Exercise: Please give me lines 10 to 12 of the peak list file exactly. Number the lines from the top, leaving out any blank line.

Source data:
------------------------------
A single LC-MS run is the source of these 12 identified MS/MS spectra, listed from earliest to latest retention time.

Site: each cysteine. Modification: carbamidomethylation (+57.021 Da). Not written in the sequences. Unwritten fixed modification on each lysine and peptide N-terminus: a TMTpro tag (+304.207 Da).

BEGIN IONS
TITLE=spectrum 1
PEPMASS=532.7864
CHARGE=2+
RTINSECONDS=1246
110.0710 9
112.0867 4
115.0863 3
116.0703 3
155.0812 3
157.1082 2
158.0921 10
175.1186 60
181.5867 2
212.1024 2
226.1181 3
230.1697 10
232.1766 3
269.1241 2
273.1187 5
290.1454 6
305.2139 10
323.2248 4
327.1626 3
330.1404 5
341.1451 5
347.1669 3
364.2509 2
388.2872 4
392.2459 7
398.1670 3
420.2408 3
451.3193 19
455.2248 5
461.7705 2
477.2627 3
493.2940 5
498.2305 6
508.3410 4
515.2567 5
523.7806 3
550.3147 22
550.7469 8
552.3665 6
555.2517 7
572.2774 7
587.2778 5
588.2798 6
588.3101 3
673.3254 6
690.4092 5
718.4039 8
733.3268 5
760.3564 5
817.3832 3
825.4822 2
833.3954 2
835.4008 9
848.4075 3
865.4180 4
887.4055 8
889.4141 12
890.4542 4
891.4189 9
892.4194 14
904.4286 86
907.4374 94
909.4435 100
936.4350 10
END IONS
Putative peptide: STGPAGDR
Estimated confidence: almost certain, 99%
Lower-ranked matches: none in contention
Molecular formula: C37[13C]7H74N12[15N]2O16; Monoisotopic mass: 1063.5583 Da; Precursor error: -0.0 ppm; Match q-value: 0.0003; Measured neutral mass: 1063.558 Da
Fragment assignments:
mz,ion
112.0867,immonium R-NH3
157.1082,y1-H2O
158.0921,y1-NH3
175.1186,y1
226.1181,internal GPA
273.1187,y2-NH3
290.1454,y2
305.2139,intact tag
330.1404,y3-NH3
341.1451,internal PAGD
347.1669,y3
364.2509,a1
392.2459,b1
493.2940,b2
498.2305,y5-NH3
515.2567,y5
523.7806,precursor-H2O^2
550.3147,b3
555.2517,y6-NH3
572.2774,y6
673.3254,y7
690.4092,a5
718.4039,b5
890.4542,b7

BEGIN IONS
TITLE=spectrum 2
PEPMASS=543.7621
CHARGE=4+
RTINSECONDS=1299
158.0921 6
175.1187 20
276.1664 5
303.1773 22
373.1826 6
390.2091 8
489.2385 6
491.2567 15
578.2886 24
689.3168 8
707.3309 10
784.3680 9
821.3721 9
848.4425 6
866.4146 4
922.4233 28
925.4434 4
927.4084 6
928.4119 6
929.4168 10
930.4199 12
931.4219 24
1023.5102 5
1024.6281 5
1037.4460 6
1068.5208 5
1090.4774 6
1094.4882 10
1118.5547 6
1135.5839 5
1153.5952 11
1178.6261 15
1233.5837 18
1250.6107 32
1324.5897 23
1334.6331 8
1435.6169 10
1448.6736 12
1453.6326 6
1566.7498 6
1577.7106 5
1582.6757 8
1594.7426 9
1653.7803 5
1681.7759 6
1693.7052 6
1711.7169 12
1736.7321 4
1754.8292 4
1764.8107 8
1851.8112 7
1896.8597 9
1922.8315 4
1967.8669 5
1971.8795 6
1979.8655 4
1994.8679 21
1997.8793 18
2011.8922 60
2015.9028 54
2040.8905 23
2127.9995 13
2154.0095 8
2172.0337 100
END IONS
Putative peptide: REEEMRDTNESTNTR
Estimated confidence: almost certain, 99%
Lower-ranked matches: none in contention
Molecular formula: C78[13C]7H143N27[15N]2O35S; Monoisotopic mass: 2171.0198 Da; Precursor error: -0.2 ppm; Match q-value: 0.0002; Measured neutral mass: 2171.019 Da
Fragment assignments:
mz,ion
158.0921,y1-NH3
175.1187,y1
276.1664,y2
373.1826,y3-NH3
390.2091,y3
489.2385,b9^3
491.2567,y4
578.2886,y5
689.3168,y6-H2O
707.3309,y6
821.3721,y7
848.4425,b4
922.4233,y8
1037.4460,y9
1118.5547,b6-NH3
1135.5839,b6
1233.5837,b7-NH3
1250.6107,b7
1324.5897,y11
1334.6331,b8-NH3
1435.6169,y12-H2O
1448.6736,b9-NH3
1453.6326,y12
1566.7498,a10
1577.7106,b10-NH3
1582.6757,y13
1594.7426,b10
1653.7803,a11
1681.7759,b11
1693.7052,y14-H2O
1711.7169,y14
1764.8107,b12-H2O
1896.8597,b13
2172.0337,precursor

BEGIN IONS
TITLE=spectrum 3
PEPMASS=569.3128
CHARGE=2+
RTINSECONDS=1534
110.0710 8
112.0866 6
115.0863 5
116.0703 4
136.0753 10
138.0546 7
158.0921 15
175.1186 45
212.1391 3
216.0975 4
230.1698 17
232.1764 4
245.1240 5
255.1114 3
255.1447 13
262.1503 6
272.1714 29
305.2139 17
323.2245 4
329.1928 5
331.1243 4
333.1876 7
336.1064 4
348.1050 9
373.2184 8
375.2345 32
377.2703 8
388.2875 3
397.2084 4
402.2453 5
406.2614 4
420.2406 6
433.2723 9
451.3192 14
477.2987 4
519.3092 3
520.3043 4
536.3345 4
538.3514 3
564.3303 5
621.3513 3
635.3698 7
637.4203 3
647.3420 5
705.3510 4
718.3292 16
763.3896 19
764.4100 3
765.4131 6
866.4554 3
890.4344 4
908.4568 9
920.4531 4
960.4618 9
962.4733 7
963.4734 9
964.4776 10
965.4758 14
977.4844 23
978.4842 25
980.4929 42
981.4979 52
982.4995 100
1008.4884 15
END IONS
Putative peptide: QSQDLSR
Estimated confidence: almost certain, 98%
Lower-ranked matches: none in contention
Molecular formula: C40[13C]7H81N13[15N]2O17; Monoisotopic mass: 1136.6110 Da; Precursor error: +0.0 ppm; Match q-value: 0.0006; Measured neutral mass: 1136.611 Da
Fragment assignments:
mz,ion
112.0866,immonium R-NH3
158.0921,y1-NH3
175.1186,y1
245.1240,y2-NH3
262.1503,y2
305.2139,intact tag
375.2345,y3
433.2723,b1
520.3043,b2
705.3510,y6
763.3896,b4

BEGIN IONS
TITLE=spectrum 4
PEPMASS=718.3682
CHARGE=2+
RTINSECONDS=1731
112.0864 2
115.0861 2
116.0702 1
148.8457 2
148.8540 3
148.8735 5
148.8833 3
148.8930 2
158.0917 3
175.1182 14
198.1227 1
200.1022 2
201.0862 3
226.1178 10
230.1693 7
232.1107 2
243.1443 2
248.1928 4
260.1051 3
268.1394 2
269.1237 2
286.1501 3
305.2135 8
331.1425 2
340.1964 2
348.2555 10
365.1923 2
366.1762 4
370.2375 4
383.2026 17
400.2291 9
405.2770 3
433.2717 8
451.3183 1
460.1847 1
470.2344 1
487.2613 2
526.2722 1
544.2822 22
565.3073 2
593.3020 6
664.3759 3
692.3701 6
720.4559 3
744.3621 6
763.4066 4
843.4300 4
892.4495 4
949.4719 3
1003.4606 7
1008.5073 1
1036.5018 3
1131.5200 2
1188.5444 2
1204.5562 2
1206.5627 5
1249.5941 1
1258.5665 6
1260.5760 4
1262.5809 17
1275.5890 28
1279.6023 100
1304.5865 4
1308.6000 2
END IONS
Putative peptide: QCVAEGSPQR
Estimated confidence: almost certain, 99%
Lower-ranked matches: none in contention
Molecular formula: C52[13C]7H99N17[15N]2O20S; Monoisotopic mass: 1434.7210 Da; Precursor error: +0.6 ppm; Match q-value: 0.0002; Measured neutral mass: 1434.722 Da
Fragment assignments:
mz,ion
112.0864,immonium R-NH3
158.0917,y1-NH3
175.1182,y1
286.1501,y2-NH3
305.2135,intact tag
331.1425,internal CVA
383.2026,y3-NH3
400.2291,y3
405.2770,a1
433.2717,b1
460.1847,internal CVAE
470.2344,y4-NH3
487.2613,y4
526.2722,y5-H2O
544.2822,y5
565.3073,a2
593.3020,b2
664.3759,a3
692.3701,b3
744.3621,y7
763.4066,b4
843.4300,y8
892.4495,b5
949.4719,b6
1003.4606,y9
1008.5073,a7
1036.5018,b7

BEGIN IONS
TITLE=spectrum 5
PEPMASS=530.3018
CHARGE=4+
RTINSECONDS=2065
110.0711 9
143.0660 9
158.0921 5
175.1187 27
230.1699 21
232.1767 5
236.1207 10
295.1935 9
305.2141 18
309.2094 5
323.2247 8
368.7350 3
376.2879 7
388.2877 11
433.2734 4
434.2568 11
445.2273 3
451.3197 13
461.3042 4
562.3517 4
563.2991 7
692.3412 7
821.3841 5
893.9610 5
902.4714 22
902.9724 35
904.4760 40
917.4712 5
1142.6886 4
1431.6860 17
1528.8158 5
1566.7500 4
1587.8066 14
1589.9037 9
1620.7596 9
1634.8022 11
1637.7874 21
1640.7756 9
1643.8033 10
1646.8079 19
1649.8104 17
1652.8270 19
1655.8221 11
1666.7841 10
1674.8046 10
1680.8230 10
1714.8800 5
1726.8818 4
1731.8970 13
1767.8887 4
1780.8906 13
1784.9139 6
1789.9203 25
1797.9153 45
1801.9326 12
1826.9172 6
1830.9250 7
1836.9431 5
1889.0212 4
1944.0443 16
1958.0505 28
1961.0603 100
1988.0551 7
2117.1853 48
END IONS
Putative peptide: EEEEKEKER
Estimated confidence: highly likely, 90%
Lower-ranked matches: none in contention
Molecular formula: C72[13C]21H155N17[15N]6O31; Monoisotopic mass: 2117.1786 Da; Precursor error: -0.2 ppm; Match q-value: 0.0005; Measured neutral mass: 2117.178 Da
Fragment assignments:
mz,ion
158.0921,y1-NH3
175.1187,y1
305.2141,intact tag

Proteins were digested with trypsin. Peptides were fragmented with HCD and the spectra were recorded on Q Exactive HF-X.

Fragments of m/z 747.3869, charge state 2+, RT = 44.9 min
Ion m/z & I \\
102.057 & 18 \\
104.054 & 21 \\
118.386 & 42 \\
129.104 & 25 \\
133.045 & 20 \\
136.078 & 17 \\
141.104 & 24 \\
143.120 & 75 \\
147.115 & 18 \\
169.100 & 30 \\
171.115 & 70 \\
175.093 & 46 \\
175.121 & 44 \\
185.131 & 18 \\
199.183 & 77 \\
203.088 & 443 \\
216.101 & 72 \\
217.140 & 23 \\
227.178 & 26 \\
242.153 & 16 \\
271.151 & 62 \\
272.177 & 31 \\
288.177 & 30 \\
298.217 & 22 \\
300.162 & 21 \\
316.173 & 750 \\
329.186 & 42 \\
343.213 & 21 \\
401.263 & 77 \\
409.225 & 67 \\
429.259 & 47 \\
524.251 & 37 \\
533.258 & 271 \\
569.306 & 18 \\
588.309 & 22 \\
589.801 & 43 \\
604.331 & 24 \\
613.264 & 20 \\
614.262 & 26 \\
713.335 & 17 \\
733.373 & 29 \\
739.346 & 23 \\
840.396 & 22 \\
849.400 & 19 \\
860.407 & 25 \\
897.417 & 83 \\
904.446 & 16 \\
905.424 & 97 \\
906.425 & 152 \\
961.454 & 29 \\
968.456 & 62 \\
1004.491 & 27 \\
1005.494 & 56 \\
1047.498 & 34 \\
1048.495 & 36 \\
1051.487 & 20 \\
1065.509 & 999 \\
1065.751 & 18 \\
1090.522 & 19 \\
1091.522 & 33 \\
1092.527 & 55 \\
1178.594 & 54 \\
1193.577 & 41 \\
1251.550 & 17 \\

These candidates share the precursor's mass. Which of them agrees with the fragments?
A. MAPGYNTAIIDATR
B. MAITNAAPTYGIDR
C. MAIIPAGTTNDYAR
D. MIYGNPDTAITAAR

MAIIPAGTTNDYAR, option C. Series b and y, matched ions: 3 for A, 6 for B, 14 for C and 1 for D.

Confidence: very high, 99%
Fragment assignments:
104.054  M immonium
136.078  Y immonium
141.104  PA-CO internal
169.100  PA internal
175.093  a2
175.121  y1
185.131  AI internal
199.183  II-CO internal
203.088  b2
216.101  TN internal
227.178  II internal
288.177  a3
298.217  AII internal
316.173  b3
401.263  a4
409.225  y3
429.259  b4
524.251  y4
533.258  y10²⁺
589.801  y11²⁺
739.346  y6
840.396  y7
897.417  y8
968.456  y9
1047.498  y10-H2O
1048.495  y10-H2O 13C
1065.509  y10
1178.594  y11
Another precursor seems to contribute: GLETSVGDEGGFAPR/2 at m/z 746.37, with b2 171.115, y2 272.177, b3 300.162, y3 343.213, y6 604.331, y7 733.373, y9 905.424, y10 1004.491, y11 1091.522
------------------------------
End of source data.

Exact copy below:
115.0863 3
116.0703 3
155.0812 3